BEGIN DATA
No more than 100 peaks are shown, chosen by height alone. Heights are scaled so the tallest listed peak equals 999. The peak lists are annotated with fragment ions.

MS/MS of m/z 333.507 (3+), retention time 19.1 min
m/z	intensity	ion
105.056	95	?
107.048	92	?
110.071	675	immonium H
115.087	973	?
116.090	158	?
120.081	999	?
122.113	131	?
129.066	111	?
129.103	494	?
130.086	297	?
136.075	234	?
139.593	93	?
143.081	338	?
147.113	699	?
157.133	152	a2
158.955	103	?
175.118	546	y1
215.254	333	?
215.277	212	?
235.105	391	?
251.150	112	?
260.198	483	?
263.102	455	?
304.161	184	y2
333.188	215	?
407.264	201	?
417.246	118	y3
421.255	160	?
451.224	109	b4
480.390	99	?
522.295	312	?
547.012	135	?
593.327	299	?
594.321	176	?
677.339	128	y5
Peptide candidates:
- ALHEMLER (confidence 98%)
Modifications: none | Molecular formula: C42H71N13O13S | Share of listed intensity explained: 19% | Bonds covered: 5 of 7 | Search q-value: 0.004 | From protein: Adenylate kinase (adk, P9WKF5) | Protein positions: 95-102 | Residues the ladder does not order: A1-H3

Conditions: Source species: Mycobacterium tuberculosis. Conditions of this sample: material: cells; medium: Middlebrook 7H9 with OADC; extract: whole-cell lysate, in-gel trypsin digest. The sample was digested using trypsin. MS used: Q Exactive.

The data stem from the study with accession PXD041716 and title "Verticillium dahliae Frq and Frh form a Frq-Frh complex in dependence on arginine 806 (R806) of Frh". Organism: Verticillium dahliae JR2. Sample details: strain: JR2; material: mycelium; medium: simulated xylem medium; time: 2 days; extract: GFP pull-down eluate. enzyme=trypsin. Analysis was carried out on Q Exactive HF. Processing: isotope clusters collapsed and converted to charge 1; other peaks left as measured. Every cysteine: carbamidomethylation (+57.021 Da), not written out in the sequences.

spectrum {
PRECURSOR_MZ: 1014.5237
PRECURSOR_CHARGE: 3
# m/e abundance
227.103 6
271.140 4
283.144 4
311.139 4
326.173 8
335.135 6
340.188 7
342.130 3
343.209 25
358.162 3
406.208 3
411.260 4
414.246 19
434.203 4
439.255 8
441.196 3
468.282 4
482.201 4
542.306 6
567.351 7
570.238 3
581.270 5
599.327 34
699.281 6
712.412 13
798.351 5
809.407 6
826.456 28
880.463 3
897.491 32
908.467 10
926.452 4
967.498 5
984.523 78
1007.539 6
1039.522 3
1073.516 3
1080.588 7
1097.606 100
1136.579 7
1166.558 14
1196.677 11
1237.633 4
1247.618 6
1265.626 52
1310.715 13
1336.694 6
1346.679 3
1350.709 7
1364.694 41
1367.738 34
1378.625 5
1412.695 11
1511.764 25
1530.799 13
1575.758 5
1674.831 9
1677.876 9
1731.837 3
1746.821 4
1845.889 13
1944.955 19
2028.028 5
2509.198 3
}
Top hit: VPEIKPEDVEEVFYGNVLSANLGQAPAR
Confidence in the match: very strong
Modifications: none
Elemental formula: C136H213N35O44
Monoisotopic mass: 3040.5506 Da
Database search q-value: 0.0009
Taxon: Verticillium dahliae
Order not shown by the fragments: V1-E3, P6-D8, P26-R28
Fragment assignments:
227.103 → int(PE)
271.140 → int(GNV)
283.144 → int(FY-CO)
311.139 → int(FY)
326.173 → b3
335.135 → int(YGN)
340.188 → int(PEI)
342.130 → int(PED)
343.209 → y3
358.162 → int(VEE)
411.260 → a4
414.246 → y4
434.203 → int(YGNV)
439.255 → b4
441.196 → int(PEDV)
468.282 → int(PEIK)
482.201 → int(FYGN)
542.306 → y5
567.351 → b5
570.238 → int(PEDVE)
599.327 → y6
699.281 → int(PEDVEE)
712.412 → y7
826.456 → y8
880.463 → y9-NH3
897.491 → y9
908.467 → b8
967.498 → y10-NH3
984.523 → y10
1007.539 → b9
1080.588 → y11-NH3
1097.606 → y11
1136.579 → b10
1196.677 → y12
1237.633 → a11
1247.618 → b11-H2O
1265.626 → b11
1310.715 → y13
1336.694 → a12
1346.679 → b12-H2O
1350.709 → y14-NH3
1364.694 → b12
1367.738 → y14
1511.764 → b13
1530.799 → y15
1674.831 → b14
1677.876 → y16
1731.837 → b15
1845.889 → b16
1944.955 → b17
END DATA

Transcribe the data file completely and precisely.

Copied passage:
No more than 100 peaks are shown, chosen by height alone. Heights are scaled so the tallest listed peak equals 999. The peak lists are annotated with fragment ions.

MS/MS of m/z 333.507 (3+), retention time 19.1 min
m/z	intensity	ion
105.056	95	?
107.048	92	?
110.071	675	immonium H
115.087	973	?
116.090	158	?
120.081	999	?
122.113	131	?
129.066	111	?
129.103	494	?
130.086	297	?
136.075	234	?
139.593	93	?
143.081	338	?
147.113	699	?
157.133	152	a2
158.955	103	?
175.118	546	y1
215.254	333	?
215.277	212	?
235.105	391	?
251.150	112	?
260.198	483	?
263.102	455	?
304.161	184	y2
333.188	215	?
407.264	201	?
417.246	118	y3
421.255	160	?
451.224	109	b4
480.390	99	?
522.295	312	?
547.012	135	?
593.327	299	?
594.321	176	?
677.339	128	y5
Peptide candidates:
- ALHEMLER (confidence 98%)
Modifications: none | Molecular formula: C42H71N13O13S | Share of listed intensity explained: 19% | Bonds covered: 5 of 7 | Search q-value: 0.004 | From protein: Adenylate kinase (adk, P9WKF5) | Protein positions: 95-102 | Residues the ladder does not order: A1-H3

Conditions: Source species: Mycobacterium tuberculosis. Conditions of this sample: material: cells; medium: Middlebrook 7H9 with OADC; extract: whole-cell lysate, in-gel trypsin digest. The sample was digested using trypsin. MS used: Q Exactive.

The data stem from the study with accession PXD041716 and title "Verticillium dahliae Frq and Frh form a Frq-Frh complex in dependence on arginine 806 (R806) of Frh". Organism: Verticillium dahliae JR2. Sample details: strain: JR2; material: mycelium; medium: simulated xylem medium; time: 2 days; extract: GFP pull-down eluate. enzyme=trypsin. Analysis was carried out on Q Exactive HF. Processing: isotope clusters collapsed and converted to charge 1; other peaks left as measured. Every cysteine: carbamidomethylation (+57.021 Da), not written out in the sequences.

spectrum {
PRECURSOR_MZ: 1014.5237
PRECURSOR_CHARGE: 3
# m/e abundance
227.103 6
271.140 4
283.144 4
311.139 4
326.173 8
335.135 6
340.188 7
342.130 3
343.209 25
358.162 3
406.208 3
411.260 4
414.246 19
434.203 4
439.255 8
441.196 3
468.282 4
482.201 4
542.306 6
567.351 7
570.238 3
581.270 5
599.327 34
699.281 6
712.412 13
798.351 5
809.407 6
826.456 28
880.463 3
897.491 32
908.467 10
926.452 4
967.498 5
984.523 78
1007.539 6
1039.522 3
1073.516 3
1080.588 7
1097.606 100
1136.579 7
1166.558 14
1196.677 11
1237.633 4
1247.618 6
1265.626 52
1310.715 13
1336.694 6
1346.679 3
1350.709 7
1364.694 41
1367.738 34
1378.625 5
1412.695 11
1511.764 25
1530.799 13
1575.758 5
1674.831 9
1677.876 9
1731.837 3
1746.821 4
1845.889 13
1944.955 19
2028.028 5
2509.198 3
}
Top hit: VPEIKPEDVEEVFYGNVLSANLGQAPAR
Confidence in the match: very strong
Modifications: none
Elemental formula: C136H213N35O44
Monoisotopic mass: 3040.5506 Da
Database search q-value: 0.0009
Taxon: Verticillium dahliae
Order not shown by the fragments: V1-E3, P6-D8, P26-R28
Fragment assignments:
227.103 → int(PE)
271.140 → int(GNV)
283.144 → int(FY-CO)
311.139 → int(FY)
326.173 → b3
335.135 → int(YGN)
340.188 → int(PEI)
342.130 → int(PED)
343.209 → y3
358.162 → int(VEE)
411.260 → a4
414.246 → y4
434.203 → int(YGNV)
439.255 → b4
441.196 → int(PEDV)
468.282 → int(PEIK)
482.201 → int(FYGN)
542.306 → y5
567.351 → b5
570.238 → int(PEDVE)
599.327 → y6
699.281 → int(PEDVEE)
712.412 → y7
826.456 → y8
880.463 → y9-NH3
897.491 → y9
908.467 → b8
967.498 → y10-NH3
984.523 → y10
1007.539 → b9
1080.588 → y11-NH3
1097.606 → y11
1136.579 → b10
1196.677 → y12
1237.633 → a11
1247.618 → b11-H2O
1265.626 → b11
1310.715 → y13
1336.694 → a12
1346.679 → b12-H2O
1350.709 → y14-NH3
1364.694 → b12
1367.738 → y14
1511.764 → b13
1530.799 → y15
1674.831 → b14
1677.876 → y16
1731.837 → b15
1845.889 → b16
1944.955 → b17